John Hempton had a great run-through of China Fire & Security’s 10-k, after they announced an MBO led by Bain Capital. I think he highlighted a number of dubious numbers in the firm’s accounts, but I had some comments which neither he nor other commentors appeared to explicitly mention, so I thought it was worth posting here. To summarize, it appears as if Bain has announced a buyout of a firm whose accounts raise several unpleasant questions for any investor. You should read the article (1st link above) before continuing, otherwise this will all sound like total jibberish.
1. I was also curious about the seemingly ridiculous allowance for doubtful accounts as a % of AR. I can think of a number of reasons this should raise eyebrows, to put it nicely. At worst, some portion of these credit sales may be entirely made-up. At best, the firm is either doing ineffective credit profiling of its customers, or simply doesn’t care. Both scenarios and everything in between are deeply troubling.
2. I haven’t dug through their filings in much depth at all, but perhaps the company isn’t actually a manufacturer – in the traditional sense of the word – at all. Rather, they’re more of what we’d call a systems integrator; they buy individual components from a variety of actual manufacturers (or worse, wholesalers) and assemble them into the fire detection/suppression systems the filings describe. I think this would partially explain the unbelievably small PP&E/machinery balance in the accounts, as with cheap labor mentioned in another comment, the only expensive equipment they’d really need would be for testing. I can’t prove this is the case, of course, and even if it is, the company’s business description is really pushing the envelope in terms of accuracy and truth…
3. Revenue growth rates seem a bit odd, even for a (quasi-)industrial company, no, especially relative to ballooning SG&A expenses?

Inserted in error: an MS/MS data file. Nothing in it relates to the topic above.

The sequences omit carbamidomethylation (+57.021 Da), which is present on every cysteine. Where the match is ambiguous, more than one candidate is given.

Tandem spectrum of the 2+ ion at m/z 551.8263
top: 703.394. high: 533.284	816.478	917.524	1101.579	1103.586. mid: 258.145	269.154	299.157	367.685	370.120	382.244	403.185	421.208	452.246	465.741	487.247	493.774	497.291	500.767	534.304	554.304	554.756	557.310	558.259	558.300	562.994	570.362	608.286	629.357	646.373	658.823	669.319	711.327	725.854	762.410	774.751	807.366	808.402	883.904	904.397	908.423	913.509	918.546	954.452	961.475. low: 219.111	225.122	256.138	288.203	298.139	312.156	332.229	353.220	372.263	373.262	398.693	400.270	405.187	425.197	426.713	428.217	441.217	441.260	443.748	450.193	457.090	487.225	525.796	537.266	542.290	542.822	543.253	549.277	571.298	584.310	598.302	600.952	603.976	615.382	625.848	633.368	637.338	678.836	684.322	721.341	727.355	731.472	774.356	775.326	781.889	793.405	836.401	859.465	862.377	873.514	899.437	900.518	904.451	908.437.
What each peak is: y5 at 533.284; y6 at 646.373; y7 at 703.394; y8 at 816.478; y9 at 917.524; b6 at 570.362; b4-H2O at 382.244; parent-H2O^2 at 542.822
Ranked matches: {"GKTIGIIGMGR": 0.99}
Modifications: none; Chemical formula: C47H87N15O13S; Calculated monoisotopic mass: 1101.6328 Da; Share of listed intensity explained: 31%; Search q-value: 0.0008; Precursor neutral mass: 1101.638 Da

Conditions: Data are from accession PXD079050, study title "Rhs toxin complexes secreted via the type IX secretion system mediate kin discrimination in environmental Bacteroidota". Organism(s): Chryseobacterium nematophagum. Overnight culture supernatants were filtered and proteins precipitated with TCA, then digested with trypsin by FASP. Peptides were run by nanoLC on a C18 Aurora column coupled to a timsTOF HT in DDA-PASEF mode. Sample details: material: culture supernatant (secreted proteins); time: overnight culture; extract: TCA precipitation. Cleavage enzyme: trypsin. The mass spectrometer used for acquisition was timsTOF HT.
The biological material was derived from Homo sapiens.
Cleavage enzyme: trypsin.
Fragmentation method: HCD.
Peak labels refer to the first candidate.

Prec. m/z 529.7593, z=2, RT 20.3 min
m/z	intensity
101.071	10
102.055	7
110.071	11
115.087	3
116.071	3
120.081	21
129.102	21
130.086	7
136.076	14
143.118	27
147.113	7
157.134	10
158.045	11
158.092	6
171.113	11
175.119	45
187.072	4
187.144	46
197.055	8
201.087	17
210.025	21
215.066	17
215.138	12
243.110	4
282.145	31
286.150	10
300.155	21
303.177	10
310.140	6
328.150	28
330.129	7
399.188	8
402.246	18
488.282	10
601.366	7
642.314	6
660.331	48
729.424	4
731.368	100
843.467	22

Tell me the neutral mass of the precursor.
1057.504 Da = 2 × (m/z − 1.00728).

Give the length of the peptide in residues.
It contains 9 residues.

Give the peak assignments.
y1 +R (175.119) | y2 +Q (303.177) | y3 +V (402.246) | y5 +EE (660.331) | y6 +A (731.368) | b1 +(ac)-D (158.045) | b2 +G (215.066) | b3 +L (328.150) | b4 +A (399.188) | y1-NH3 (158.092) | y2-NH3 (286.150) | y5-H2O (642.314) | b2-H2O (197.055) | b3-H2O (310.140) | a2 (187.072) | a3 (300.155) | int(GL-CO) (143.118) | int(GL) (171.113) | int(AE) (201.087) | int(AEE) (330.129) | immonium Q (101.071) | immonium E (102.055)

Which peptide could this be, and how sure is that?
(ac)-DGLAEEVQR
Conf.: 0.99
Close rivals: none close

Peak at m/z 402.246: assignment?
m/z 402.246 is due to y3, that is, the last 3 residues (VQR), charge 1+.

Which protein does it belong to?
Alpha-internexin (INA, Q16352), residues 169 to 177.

4. How come no one has mentioned (explicitly) the possibility that management isn’t interested in selling their shares to Bain because they’ve enriched themselves in other ways? Is it not possible that management has falsified bank statements and other audit documents, with or without their questionable auditor’s blessing? Not saying its happened (slash is happening), but given the other questions raised, it doesn’t seem like a major leap to believe their accounts are intentionally inaccurate.
I’m not sure the degree of his sarcasm, but as far as I can tell its certainly present in some non-zero quantity when he says that Bain, Barcap, BoA, and the rest of the lawyers/financiers working on the deal surely must know many things he (and I) clearly do not if they’re closing this deal given these myriad questions relating to the firm’s accounts. Perhaps they do, and they will be handsomely rewarded when they improve the firm’s operations and cash-out a few years down the road. On the other hand, perhaps the extent of their due diligence was pre-announced site visits and meetings with management, and they’re about to be the next big name investor to be made a fool of by scumbag Chinese “businessmen.” In the grand scheme of things, Bain’s downside is probably no more than mid 8 figures at most, a relatively small amount of their China fund which will hopefully be offset several times over by other investments. The reputational damage may be worse, but it does not yet seem any large investors have had any trouble raising/retaining assets after losses from mangled Chinese investments, so the jury is still out on that front.